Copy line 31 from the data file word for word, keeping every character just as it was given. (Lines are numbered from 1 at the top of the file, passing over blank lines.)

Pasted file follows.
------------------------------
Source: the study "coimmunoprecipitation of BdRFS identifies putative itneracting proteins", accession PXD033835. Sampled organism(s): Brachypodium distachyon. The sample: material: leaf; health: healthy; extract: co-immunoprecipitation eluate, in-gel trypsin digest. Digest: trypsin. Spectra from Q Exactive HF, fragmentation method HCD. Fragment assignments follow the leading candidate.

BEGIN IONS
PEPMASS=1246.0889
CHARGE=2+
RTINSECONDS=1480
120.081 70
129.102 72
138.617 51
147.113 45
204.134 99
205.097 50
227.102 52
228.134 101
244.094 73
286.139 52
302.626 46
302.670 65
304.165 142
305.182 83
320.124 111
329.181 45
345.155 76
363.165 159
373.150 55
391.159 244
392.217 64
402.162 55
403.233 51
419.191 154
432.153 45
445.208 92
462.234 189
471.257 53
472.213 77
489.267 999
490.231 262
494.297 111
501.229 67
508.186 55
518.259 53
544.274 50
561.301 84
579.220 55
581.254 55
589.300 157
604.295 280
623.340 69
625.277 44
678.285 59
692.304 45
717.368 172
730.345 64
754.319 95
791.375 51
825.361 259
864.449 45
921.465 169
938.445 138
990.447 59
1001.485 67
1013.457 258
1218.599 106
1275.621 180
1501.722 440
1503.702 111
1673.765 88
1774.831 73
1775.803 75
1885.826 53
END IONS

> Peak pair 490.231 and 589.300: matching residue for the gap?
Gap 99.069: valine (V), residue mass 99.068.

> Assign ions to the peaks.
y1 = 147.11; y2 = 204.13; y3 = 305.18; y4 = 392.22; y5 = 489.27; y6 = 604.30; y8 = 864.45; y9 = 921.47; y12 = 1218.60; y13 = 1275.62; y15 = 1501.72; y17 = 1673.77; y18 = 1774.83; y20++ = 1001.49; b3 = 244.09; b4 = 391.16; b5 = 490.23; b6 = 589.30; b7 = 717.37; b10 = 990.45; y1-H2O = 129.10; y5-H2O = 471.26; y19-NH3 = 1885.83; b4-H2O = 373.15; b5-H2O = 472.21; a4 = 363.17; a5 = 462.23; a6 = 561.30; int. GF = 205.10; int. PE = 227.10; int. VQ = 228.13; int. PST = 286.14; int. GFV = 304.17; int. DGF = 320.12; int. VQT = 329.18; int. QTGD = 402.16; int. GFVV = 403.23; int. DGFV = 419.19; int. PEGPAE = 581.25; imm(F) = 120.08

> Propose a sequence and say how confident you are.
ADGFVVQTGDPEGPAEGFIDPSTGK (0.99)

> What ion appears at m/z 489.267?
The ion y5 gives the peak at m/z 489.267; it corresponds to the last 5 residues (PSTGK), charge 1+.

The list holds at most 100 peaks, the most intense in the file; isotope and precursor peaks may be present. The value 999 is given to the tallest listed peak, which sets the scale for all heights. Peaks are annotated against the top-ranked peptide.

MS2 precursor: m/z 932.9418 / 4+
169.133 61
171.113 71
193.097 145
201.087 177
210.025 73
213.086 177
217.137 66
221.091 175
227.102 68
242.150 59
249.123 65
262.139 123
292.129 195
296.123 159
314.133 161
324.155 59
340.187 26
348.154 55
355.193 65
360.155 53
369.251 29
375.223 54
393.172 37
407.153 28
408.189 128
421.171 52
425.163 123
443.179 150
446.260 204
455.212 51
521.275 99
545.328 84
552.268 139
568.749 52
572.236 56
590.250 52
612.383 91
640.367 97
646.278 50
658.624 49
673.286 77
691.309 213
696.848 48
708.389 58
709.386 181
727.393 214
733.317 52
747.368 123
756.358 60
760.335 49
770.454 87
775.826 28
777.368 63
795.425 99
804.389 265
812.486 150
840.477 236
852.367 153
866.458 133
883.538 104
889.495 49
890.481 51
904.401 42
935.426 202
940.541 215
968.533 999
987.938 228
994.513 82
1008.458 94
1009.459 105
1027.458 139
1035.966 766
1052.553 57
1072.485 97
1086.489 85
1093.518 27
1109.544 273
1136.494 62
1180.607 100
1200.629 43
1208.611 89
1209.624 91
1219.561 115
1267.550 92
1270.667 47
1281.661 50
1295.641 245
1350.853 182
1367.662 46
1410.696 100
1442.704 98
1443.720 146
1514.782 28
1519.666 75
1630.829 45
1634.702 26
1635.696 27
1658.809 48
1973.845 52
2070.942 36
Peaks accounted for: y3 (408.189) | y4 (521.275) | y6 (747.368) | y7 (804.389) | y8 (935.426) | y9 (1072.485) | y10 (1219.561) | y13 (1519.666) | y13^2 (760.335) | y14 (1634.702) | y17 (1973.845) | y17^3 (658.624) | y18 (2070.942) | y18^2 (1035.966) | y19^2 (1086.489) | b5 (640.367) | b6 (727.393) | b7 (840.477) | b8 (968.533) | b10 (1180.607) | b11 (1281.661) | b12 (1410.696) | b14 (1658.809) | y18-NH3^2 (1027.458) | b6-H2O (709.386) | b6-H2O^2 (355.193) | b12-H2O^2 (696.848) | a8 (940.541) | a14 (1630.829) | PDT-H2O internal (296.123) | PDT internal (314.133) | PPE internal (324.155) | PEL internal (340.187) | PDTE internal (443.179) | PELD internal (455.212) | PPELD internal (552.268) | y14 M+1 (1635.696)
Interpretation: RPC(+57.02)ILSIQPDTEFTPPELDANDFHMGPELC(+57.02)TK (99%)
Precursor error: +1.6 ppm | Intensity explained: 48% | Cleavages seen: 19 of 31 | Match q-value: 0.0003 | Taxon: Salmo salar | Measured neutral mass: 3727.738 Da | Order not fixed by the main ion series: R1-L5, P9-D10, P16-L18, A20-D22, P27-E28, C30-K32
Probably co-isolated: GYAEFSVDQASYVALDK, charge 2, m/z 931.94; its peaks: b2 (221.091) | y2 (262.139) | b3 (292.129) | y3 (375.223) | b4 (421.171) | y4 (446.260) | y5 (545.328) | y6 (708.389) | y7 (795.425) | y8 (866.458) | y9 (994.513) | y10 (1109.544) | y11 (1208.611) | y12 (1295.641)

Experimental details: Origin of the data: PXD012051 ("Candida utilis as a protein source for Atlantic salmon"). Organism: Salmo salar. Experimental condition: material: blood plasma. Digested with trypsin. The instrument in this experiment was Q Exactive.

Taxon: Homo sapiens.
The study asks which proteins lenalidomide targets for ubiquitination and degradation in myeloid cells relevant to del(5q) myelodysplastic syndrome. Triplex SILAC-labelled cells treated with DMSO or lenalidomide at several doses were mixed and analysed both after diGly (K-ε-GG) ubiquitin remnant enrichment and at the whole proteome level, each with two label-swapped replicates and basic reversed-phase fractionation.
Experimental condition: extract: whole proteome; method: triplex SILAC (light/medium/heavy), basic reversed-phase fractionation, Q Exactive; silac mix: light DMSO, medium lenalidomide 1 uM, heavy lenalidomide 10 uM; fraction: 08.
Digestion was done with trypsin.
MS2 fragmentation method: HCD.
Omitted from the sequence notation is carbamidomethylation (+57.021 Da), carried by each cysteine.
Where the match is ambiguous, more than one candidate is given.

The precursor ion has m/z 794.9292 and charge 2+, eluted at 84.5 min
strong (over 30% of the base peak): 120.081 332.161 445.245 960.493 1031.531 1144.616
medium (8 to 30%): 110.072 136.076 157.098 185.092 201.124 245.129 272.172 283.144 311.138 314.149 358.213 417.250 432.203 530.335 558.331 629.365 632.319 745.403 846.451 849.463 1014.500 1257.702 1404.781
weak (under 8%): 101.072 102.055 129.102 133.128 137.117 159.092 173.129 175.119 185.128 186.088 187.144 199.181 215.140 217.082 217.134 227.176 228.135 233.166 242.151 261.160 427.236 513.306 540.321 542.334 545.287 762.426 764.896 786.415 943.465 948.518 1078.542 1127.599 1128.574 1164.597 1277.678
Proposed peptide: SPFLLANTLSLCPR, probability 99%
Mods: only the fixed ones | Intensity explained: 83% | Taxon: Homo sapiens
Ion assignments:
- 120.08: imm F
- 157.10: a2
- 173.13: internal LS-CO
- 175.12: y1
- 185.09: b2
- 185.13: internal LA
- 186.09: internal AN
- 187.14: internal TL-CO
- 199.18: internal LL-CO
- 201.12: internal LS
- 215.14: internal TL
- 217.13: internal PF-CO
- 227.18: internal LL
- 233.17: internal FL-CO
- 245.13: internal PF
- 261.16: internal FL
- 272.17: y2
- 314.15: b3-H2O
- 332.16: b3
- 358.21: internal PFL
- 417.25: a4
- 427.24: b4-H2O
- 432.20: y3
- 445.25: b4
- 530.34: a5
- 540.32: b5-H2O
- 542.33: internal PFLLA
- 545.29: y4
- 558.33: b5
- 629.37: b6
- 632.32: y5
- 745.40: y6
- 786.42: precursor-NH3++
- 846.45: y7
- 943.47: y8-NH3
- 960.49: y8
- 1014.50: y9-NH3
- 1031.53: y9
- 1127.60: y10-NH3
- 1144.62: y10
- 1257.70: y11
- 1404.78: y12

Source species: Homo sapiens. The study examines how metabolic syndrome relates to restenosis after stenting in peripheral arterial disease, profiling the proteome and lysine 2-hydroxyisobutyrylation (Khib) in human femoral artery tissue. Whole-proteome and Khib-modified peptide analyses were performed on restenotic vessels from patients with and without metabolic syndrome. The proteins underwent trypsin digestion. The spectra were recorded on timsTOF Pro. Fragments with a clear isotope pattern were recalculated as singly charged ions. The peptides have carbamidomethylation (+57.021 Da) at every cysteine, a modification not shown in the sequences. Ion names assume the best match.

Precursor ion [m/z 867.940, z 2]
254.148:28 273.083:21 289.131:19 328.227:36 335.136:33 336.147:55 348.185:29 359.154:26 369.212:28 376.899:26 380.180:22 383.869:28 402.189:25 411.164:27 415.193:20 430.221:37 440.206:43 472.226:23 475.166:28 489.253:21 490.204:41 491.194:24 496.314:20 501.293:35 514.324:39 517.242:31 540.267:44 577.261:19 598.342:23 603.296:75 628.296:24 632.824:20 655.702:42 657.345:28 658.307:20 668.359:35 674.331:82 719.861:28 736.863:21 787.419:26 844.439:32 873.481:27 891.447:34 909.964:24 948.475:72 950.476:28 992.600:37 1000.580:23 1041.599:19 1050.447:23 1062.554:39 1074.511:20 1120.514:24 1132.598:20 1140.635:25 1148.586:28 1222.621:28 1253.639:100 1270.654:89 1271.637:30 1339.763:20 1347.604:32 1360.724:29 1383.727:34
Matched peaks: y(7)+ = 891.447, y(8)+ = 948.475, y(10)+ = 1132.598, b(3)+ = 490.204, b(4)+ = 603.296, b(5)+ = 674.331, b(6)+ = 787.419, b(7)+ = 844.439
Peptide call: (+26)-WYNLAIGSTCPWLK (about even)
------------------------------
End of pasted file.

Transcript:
445.208 92